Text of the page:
The media is transported through a printing station 20 that includes a series of color units or modules 21A, 21B, 21C, and 21D, each color module effectively extends across the width of the media and is able to eject ink directly (i.e., without use of an intermediate or offset member) onto the moving media. The arrangement of printheads in the print zone of system 5 is discussed in more detail with reference to FIG. 7. As is generally familiar, each of the printheads may eject a single color of ink, one for each of the colors typically used in color printing, namely, cyan, magenta, yellow, and black (CMYK). The controller 50 of the printer receives velocity data from encoders mounted proximately to rollers positioned on either side of the portion of the path opposite the four printheads to calculate the linear velocity and position of the web as the web moves past the printheads. The controller 50 uses these data to generate timing signals for actuating the inkjet ejectors in the printheads to enable the printheads to eject four colors of ink with appropriate timing and accuracy for registration of the differently color patterns to form color images on the media. The inkjet ejectors actuated by the firing signals corresponds to image data processed by the controller 50. The image data may be transmitted to the printer, generated by a scanner (not shown) that is a component of the printer, or otherwise generated and delivered to the printer. In various possible embodiments, a color unit or module for each primary color may include one or more printheads; multiple printheads in an module may be formed into a single row or multiple row array; printheads of a multiple row array may be staggered; a printhead may print more than one color; or the printheads or portions thereof can be mounted movably in a direction transverse to the process direction P, also known as the cross-process direction, such as for spot-color applications and the like.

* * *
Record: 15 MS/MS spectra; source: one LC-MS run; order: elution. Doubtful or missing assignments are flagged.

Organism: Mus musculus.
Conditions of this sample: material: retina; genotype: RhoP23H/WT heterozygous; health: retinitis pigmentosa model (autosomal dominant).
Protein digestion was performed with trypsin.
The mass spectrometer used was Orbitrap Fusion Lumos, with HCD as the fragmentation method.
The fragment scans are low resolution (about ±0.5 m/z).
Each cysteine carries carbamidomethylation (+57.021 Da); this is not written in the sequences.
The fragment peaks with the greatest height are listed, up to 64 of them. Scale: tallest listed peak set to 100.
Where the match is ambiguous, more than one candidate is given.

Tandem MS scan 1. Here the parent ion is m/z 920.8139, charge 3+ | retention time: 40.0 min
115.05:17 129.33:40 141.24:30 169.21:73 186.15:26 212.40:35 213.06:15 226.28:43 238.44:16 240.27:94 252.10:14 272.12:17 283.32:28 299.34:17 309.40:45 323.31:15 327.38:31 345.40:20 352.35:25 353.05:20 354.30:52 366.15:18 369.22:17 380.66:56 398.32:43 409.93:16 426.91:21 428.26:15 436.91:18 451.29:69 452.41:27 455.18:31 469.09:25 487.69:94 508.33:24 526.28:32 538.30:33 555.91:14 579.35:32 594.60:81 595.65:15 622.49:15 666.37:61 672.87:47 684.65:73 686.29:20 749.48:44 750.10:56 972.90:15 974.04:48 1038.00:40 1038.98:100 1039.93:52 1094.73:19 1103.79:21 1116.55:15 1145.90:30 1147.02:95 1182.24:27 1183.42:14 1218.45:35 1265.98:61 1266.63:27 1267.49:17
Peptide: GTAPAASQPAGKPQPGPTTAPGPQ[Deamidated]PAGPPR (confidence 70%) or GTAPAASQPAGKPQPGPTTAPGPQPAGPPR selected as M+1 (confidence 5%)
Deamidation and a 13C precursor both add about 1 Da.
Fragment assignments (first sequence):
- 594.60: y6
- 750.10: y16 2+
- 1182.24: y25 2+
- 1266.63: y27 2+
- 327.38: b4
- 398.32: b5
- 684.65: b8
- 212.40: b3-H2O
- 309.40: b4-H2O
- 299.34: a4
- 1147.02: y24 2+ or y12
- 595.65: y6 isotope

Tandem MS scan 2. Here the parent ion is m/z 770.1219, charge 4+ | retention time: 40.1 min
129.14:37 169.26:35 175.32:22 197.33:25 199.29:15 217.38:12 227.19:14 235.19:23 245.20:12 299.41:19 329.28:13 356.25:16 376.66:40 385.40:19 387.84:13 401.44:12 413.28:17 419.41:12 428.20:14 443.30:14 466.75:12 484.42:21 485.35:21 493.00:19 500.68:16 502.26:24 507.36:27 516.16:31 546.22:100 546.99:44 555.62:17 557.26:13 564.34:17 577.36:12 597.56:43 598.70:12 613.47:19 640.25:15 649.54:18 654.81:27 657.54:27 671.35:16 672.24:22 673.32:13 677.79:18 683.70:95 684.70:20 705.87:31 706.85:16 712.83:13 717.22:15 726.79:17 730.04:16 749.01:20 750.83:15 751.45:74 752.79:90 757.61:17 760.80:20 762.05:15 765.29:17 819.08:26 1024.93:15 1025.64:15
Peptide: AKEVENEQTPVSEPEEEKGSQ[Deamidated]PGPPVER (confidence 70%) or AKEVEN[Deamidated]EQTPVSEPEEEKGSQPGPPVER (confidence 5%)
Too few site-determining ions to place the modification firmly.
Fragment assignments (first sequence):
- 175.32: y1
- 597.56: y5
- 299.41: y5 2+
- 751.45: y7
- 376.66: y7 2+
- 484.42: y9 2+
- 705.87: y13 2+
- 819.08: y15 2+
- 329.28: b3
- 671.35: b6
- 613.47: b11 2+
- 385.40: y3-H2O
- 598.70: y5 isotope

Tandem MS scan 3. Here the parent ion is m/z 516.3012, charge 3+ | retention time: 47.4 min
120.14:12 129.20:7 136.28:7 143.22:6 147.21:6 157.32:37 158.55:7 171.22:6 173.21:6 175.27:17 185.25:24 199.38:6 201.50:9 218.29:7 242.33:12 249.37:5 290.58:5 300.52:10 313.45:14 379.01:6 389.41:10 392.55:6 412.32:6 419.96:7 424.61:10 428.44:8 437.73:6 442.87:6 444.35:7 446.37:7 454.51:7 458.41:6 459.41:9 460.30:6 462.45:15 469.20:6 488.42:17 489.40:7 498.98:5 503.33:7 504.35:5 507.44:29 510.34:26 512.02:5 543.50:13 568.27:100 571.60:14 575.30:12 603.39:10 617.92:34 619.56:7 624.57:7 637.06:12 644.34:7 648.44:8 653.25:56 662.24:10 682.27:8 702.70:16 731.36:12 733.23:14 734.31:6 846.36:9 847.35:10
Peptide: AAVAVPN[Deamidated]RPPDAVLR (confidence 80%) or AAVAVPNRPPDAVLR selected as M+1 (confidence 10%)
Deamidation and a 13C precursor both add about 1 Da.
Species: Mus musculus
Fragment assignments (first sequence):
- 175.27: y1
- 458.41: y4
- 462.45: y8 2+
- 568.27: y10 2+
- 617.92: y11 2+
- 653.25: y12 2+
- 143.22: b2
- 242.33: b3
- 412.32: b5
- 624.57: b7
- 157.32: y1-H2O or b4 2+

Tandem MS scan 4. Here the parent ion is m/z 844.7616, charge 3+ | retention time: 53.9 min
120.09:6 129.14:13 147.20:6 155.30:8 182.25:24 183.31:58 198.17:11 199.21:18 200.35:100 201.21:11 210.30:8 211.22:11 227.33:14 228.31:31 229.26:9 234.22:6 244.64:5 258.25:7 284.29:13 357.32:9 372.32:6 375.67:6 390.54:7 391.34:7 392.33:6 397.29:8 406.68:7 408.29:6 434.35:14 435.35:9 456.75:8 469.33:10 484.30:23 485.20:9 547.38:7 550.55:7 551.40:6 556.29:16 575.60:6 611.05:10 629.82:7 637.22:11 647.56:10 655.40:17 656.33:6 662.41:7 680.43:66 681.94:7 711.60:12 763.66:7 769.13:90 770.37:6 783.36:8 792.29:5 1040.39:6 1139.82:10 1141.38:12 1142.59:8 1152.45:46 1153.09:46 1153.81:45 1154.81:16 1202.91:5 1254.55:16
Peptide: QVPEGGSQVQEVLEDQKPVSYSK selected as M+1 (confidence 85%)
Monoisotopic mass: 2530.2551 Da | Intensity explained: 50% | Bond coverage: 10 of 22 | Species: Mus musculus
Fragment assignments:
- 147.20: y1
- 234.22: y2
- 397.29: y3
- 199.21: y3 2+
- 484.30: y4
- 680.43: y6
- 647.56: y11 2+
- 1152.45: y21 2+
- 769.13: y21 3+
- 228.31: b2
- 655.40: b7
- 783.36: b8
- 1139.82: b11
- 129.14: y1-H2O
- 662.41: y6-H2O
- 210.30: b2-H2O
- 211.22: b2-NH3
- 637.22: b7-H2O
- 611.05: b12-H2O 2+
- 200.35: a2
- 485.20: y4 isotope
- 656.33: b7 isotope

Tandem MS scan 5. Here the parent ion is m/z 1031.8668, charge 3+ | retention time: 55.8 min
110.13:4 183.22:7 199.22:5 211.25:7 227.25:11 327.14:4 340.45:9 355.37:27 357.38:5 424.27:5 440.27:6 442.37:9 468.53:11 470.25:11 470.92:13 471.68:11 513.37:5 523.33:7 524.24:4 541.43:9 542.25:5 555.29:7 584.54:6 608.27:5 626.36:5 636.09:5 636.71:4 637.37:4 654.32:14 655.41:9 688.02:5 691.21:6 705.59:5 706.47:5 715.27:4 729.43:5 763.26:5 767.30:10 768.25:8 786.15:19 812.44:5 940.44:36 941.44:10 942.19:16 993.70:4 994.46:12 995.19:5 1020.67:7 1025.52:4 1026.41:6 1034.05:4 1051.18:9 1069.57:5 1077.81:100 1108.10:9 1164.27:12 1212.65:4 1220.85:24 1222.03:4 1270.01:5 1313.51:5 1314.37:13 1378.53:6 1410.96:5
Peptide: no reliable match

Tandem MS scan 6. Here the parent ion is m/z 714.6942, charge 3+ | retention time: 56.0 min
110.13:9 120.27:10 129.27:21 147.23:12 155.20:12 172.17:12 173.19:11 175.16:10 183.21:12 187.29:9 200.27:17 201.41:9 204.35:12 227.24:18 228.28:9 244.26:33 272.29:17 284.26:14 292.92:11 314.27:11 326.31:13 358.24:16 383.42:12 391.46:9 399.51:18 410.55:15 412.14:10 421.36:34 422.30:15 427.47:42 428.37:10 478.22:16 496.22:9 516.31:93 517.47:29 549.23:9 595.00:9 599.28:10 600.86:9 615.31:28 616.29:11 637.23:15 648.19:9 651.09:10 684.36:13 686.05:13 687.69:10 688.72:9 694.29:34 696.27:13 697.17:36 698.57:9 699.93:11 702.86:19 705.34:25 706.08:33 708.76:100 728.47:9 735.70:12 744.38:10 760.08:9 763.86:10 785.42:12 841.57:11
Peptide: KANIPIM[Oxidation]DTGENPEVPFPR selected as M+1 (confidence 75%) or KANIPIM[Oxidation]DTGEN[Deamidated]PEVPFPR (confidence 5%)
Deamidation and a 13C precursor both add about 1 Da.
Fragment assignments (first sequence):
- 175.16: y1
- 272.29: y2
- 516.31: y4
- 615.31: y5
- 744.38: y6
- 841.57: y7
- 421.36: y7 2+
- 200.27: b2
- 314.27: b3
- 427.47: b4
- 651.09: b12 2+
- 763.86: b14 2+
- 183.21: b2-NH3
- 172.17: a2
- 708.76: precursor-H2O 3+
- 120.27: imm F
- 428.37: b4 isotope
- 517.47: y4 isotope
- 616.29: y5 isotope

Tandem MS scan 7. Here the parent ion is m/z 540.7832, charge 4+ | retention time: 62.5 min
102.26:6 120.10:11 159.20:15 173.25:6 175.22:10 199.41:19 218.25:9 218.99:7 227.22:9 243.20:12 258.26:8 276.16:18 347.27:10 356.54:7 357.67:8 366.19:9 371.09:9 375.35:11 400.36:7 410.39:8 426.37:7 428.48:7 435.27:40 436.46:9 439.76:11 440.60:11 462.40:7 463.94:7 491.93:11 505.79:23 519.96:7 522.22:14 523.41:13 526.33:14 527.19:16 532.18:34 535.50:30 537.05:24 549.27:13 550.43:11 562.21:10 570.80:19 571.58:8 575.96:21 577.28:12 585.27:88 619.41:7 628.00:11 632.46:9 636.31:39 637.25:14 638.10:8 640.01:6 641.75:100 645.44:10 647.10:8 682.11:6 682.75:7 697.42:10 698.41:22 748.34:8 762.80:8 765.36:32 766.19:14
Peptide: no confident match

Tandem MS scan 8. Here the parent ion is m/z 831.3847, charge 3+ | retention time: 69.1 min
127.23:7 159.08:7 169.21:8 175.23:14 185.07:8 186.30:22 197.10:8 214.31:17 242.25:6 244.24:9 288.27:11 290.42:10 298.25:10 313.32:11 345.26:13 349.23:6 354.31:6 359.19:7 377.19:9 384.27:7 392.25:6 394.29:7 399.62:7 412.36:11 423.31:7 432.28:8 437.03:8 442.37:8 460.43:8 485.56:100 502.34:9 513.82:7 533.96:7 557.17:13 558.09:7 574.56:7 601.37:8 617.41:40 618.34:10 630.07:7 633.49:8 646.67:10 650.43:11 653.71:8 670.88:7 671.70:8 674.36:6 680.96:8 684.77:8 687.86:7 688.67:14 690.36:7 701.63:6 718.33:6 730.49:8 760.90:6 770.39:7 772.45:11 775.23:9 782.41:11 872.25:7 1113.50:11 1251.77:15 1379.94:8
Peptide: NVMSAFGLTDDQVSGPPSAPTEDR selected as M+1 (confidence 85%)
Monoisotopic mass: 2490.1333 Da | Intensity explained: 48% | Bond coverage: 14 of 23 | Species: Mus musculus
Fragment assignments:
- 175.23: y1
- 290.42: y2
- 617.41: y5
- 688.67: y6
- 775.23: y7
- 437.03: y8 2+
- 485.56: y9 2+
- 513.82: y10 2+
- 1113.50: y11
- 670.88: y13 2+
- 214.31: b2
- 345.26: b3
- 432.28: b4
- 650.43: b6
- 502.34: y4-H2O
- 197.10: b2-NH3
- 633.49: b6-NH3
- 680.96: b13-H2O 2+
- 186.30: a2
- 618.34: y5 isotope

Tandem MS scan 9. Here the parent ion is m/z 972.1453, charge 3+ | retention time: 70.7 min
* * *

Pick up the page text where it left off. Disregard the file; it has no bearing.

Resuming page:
Each of the color modules 21A-21D includes at least one electrical motor configured to adjust the printheads in each of the color modules in the cross-process direction across the media web. In a typical embodiment, each motor is an electromechanical device such as a stepper motor or the like. One embodiment illustrating a configuration of print bars, printheads, and actuators is discussed below with reference to FIG. 4. In a practical embodiment, a print bar actuator is connected to a print bar containing two or more printheads. The print bar actuator is configured to reposition the print bar by sliding the print bar in the cross-process direction across the media web. Printhead actuators may also be connected to individual printheads within each of the color modules 21A-21D. These printhead actuators are configured to reposition an individual printhead by sliding the printhead in the cross-process direction across the media web.
The printer may use “phase-change ink,” by which is meant that the ink is substantially solid at room temperature and substantially liquid when heated to a phase change ink melting temperature for jetting onto the imaging receiving surface. The phase change ink melting temperature may be any temperature that is capable of melting solid phase change ink into liquid or molten form. In one embodiment, the phase change ink melting temperature is approximately 70° C. to 140° C. In alternative embodiments, the ink utilized in the imaging device may comprise UV curable gel ink. Gel ink may also be heated before being ejected by the inkjet ejectors of the printhead. As used herein, liquid ink refers to melted solid ink, heated gel ink, or other known forms of ink, such as aqueous inks, ink emulsions, ink suspensions, ink solutions, or the like.
Associated with each color module is a backing member 24A-24D, typically in the form of a bar or roll, which is arranged substantially opposite the printhead on the back side of the media. Each backing member is used to position the media at a predetermined distance from the printhead opposite the backing member. Each backing member may be configured to emit thermal energy to heat the media to a predetermined temperature which, in one practical embodiment, is in a range of about 40° C. to about 60° C. The various backer members may be controlled individually or collectively. The pre-heater 18, the printheads, backing members 24 (if heated), as well as the surrounding air combine to maintain the media along the portion of the path opposite the printing station 20 in a predetermined temperature range of about 40° C. to 70° C.